Vancouver Island Symphony director Pierre Simard said reaching 25 years is a significant accomplishment for an arts organization. (Photo courtesy Dirk Heydemann)

Vancouver Island Symphony starting 25th anniversary season

Black tie gala dinner and fundraiser to be held at Coast Bastion Hotel

The Vancouver Island Symphony is turning 25 this year and the celebration is lasting all season long with concerts highlighting that milestone featuring local talent.

Symphony conductor and artistic director Pierre Simard said for a performing arts organization to reach the quarter-century mark is an achievement at a time when so much entertainment is available on screen and on demand. He added that many groups are non-profits and it takes extra effort to compete with services like Spotify and YouTube.

“I could tell you stories of so many symphony orchestras and opera houses, opera companies that folded, that just stopped operating because it’s a fragile environment,” he said.

On Oct. 5 the symphony is kicking off its 2019-20 season with a 25th anniversary black tie gala dinner and fundraiser featuring music from the mother-son duo of Joëlle Rabu and Nico Rhodes.

Some of this season’s concerts are directly tied to the anniversary, Simard said. In February the symphony presents Celebrating 25, a concert that follows a numerological theme, featuring Prokofiev’s Classical Symphony, op. 25 and Haydn’s Symphony No. 25 in C major. Similarly, this coming March the ensemble is presenting a program called Happy Birthday to Us, part of the Symphony SoundBites Series. The musicians will perform a piece called Happy Birthday Variations.

“It’s a set of variations on the style of so many different composers but using the Happy Birthday song,” Simard explained. “So it’s quite fun. It’s just like a little wink and it’s fun to play, it’s fun to listen to.”

Simard said the 25th anniversary is also a celebration of the musicians. He said orchestras typically look outward and try to bring in prestigious “hotshot” soloists from Toronto or Montreal or New York City, but what makes the VIS different is they look inward.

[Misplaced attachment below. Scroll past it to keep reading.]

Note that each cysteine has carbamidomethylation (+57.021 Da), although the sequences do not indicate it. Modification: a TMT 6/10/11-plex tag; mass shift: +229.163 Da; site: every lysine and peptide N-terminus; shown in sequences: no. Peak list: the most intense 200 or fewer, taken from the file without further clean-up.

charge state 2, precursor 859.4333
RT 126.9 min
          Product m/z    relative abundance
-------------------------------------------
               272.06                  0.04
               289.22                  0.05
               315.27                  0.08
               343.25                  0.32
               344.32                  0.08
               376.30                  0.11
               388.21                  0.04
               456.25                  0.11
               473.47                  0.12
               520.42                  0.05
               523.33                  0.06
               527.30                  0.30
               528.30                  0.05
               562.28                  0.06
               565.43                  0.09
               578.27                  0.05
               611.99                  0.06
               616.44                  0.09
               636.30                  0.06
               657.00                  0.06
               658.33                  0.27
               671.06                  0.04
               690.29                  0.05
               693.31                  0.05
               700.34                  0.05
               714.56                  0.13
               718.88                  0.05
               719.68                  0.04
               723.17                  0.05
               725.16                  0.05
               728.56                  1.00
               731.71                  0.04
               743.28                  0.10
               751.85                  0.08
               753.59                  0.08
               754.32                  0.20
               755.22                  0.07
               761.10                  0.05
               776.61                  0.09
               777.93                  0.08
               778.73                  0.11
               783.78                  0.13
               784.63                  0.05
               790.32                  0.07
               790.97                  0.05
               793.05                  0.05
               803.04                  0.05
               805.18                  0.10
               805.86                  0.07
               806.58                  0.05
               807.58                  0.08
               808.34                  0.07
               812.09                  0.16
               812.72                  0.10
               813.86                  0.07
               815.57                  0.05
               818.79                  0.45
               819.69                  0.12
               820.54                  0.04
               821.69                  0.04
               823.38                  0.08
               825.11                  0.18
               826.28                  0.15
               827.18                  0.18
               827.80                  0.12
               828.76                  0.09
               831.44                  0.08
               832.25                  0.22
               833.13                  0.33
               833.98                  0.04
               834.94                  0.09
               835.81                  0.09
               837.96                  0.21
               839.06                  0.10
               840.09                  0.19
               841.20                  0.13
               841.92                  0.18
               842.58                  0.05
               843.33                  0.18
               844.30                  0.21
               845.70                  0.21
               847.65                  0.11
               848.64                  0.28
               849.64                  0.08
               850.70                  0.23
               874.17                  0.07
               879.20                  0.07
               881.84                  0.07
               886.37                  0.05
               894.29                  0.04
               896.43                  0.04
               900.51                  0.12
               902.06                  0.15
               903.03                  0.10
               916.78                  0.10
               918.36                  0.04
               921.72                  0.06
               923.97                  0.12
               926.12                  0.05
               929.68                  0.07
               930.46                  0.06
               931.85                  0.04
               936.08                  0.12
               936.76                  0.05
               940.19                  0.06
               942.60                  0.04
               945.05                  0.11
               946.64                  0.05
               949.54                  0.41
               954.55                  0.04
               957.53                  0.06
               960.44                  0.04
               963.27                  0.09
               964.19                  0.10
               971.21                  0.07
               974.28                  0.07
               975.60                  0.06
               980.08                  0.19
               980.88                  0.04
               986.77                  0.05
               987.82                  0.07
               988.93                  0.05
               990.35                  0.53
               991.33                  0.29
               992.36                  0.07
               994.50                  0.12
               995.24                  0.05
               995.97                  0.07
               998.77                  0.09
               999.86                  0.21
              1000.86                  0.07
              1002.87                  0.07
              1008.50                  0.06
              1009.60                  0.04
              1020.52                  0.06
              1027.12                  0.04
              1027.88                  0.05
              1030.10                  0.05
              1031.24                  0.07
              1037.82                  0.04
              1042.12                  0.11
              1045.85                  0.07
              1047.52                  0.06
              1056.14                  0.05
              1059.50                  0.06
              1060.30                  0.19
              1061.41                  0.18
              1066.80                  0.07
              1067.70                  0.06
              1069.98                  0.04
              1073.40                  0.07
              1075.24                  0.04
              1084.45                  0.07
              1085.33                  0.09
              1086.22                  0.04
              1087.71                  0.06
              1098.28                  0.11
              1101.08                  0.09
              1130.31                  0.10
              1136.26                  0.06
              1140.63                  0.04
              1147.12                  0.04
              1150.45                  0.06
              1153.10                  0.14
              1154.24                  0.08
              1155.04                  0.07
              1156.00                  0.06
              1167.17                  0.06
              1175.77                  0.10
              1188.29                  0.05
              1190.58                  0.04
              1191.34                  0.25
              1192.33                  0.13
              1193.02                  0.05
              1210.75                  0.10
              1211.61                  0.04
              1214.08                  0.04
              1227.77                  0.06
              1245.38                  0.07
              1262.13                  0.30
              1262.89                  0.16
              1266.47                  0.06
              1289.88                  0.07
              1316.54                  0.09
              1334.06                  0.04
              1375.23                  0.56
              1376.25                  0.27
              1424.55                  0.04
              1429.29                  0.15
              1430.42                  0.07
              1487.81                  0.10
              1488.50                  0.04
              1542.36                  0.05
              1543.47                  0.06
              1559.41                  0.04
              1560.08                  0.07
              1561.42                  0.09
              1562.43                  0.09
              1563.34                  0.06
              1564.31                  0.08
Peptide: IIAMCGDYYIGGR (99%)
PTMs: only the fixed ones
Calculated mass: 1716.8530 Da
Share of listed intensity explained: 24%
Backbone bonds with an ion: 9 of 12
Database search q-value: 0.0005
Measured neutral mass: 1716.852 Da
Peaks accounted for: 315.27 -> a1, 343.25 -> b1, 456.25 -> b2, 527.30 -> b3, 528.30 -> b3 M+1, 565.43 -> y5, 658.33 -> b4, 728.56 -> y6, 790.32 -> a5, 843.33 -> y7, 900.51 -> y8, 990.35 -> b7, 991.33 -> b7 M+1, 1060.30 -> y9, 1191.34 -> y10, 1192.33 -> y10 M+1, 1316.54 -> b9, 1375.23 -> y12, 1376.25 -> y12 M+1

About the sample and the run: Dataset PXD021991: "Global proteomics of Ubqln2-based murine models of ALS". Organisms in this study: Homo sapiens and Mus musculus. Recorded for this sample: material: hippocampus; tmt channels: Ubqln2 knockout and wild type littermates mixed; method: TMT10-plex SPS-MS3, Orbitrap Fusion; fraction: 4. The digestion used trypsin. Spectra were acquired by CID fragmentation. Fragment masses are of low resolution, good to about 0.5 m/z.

“If you look at the chosen soloists, pretty much throughout the whole season they are our own people and this is something I really was adamant that we do: Feature our own musicians in a solo capacity,” he said.

For example, November’s show, Rejuvenate, features principal harpist Lani Krantz; the Mistletoe and Magic Christmas show includes the VIS Children’s Choir as well as Nanaimo’s A Capella Plus and Qualicum’s Village Voices; oboist Geronimo Mendoza is guest soloist for February’s Celebrating 25; and concertmaster and violinist Calvin Dyck is among the soloists for March’s Iconic Beethoven concert.

“So you see how this is all working within our own community of musicians that we’ve built over the years,” Simard said.

He said the symphony is proud and excited to be celebrating 25 years and that the future looks promising.

“We’re still seeing growth,” Simard said. “We feel our symphony here is growing. We are operating in a city that’s growing – we’re in a very bustling town – so I guess that really is at the core, that we feel there’s a positive aspect that this is vibrant and alive.”

WHAT’S ON … Vancouver Island Symphony 25th Anniversary Black Tie Gala Dinner and Auction Fundraiser takes place at the Coast Bastion Hotel on Oct. 5 at 5:30 p.m. Tickets $150 including a partial tax receipt, available at the Port Theatre.


arts@nanaimobulletin.comLike us on Facebook and follow us on Twitter

Just Posted

Most Read